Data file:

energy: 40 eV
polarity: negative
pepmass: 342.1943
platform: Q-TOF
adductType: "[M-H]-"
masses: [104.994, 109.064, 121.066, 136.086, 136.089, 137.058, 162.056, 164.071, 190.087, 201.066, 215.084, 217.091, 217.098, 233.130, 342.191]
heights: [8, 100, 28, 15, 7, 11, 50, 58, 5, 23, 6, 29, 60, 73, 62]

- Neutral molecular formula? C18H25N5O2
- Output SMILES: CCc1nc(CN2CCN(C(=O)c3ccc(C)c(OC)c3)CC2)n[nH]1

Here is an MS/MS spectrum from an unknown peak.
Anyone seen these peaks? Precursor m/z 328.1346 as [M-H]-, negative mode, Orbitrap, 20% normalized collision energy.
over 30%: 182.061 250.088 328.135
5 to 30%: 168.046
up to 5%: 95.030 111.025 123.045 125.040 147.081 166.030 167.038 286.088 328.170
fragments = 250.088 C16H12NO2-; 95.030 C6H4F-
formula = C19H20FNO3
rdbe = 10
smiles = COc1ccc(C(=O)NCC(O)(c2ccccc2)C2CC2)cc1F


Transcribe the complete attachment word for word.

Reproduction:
energy: 40 eV
polarity: negative
pepmass: 342.1943
platform: Q-TOF
adductType: "[M-H]-"
masses: [104.994, 109.064, 121.066, 136.086, 136.089, 137.058, 162.056, 164.071, 190.087, 201.066, 215.084, 217.091, 217.098, 233.130, 342.191]
heights: [8, 100, 28, 15, 7, 11, 50, 58, 5, 23, 6, 29, 60, 73, 62]

- Neutral molecular formula? C18H25N5O2
- Output SMILES: CCc1nc(CN2CCN(C(=O)c3ccc(C)c(OC)c3)CC2)n[nH]1

Here is an MS/MS spectrum from an unknown peak.
Anyone seen these peaks? Precursor m/z 328.1346 as [M-H]-, negative mode, Orbitrap, 20% normalized collision energy.
over 30%: 182.061 250.088 328.135
5 to 30%: 168.046
up to 5%: 95.030 111.025 123.045 125.040 147.081 166.030 167.038 286.088 328.170
fragments = 250.088 C16H12NO2-; 95.030 C6H4F-
formula = C19H20FNO3
rdbe = 10
smiles = COc1ccc(C(=O)NCC(O)(c2ccccc2)C2CC2)cc1F